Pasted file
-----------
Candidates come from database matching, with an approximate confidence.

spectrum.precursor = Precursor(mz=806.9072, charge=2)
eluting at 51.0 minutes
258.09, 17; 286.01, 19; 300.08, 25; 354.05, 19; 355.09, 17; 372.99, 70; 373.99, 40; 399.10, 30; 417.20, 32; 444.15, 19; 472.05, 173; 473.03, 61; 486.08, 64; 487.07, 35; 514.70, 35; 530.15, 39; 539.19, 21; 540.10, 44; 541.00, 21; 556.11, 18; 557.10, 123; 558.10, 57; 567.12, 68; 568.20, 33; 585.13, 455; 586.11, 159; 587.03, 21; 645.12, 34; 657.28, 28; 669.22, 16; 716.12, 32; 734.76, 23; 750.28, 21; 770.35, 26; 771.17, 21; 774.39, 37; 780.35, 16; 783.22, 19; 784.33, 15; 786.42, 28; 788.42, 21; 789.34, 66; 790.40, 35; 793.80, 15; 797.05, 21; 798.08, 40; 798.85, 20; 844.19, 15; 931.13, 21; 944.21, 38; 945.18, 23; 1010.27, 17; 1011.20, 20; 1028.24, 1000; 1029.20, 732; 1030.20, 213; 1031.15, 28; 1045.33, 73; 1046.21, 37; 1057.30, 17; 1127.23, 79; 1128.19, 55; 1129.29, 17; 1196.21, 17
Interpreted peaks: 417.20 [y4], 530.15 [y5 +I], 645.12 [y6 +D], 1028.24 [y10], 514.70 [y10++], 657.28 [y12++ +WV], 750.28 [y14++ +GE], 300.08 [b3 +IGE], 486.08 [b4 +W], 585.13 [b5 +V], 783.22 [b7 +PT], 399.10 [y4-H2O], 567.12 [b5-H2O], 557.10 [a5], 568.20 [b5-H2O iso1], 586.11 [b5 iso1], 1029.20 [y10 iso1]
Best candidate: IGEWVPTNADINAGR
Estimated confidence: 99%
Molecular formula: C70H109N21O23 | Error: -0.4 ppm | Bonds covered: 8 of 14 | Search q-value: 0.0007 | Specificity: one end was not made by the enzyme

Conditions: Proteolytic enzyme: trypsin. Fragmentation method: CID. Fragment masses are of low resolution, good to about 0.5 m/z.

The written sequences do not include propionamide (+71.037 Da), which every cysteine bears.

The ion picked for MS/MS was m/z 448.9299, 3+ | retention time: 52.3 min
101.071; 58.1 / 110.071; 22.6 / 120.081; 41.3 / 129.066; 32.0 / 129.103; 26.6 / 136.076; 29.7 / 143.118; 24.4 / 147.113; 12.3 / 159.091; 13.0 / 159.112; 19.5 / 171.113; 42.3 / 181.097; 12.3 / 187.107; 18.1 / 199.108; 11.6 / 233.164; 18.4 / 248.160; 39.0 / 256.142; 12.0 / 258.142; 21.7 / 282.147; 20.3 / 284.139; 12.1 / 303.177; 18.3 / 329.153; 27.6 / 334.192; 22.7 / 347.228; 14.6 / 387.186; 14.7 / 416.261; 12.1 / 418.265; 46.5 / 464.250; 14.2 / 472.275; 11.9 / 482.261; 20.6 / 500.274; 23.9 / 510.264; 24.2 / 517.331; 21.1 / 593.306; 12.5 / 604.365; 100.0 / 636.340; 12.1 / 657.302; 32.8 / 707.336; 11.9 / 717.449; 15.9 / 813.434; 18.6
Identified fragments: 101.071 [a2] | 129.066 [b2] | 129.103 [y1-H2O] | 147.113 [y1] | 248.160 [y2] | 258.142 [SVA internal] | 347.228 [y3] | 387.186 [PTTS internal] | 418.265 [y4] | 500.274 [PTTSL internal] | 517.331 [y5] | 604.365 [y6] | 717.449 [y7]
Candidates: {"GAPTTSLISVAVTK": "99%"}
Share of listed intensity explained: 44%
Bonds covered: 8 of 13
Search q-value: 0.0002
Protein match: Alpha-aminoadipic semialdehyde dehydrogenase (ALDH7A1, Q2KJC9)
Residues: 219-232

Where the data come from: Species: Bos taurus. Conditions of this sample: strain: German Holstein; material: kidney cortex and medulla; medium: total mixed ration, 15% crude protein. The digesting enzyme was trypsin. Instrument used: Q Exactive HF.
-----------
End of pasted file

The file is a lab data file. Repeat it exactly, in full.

Candidates come from database matching, with an approximate confidence.

spectrum.precursor = Precursor(mz=806.9072, charge=2)
eluting at 51.0 minutes
258.09, 17; 286.01, 19; 300.08, 25; 354.05, 19; 355.09, 17; 372.99, 70; 373.99, 40; 399.10, 30; 417.20, 32; 444.15, 19; 472.05, 173; 473.03, 61; 486.08, 64; 487.07, 35; 514.70, 35; 530.15, 39; 539.19, 21; 540.10, 44; 541.00, 21; 556.11, 18; 557.10, 123; 558.10, 57; 567.12, 68; 568.20, 33; 585.13, 455; 586.11, 159; 587.03, 21; 645.12, 34; 657.28, 28; 669.22, 16; 716.12, 32; 734.76, 23; 750.28, 21; 770.35, 26; 771.17, 21; 774.39, 37; 780.35, 16; 783.22, 19; 784.33, 15; 786.42, 28; 788.42, 21; 789.34, 66; 790.40, 35; 793.80, 15; 797.05, 21; 798.08, 40; 798.85, 20; 844.19, 15; 931.13, 21; 944.21, 38; 945.18, 23; 1010.27, 17; 1011.20, 20; 1028.24, 1000; 1029.20, 732; 1030.20, 213; 1031.15, 28; 1045.33, 73; 1046.21, 37; 1057.30, 17; 1127.23, 79; 1128.19, 55; 1129.29, 17; 1196.21, 17
Interpreted peaks: 417.20 [y4], 530.15 [y5 +I], 645.12 [y6 +D], 1028.24 [y10], 514.70 [y10++], 657.28 [y12++ +WV], 750.28 [y14++ +GE], 300.08 [b3 +IGE], 486.08 [b4 +W], 585.13 [b5 +V], 783.22 [b7 +PT], 399.10 [y4-H2O], 567.12 [b5-H2O], 557.10 [a5], 568.20 [b5-H2O iso1], 586.11 [b5 iso1], 1029.20 [y10 iso1]
Best candidate: IGEWVPTNADINAGR
Estimated confidence: 99%
Molecular formula: C70H109N21O23 | Error: -0.4 ppm | Bonds covered: 8 of 14 | Search q-value: 0.0007 | Specificity: one end was not made by the enzyme

Conditions: Proteolytic enzyme: trypsin. Fragmentation method: CID. Fragment masses are of low resolution, good to about 0.5 m/z.

The written sequences do not include propionamide (+71.037 Da), which every cysteine bears.

The ion picked for MS/MS was m/z 448.9299, 3+ | retention time: 52.3 min
101.071; 58.1 / 110.071; 22.6 / 120.081; 41.3 / 129.066; 32.0 / 129.103; 26.6 / 136.076; 29.7 / 143.118; 24.4 / 147.113; 12.3 / 159.091; 13.0 / 159.112; 19.5 / 171.113; 42.3 / 181.097; 12.3 / 187.107; 18.1 / 199.108; 11.6 / 233.164; 18.4 / 248.160; 39.0 / 256.142; 12.0 / 258.142; 21.7 / 282.147; 20.3 / 284.139; 12.1 / 303.177; 18.3 / 329.153; 27.6 / 334.192; 22.7 / 347.228; 14.6 / 387.186; 14.7 / 416.261; 12.1 / 418.265; 46.5 / 464.250; 14.2 / 472.275; 11.9 / 482.261; 20.6 / 500.274; 23.9 / 510.264; 24.2 / 517.331; 21.1 / 593.306; 12.5 / 604.365; 100.0 / 636.340; 12.1 / 657.302; 32.8 / 707.336; 11.9 / 717.449; 15.9 / 813.434; 18.6
Identified fragments: 101.071 [a2] | 129.066 [b2] | 129.103 [y1-H2O] | 147.113 [y1] | 248.160 [y2] | 258.142 [SVA internal] | 347.228 [y3] | 387.186 [PTTS internal] | 418.265 [y4] | 500.274 [PTTSL internal] | 517.331 [y5] | 604.365 [y6] | 717.449 [y7]
Candidates: {"GAPTTSLISVAVTK": "99%"}
Share of listed intensity explained: 44%
Bonds covered: 8 of 13
Search q-value: 0.0002
Protein match: Alpha-aminoadipic semialdehyde dehydrogenase (ALDH7A1, Q2KJC9)
Residues: 219-232

Where the data come from: Species: Bos taurus. Conditions of this sample: strain: German Holstein; material: kidney cortex and medulla; medium: total mixed ration, 15% crude protein. The digesting enzyme was trypsin. Instrument used: Q Exactive HF.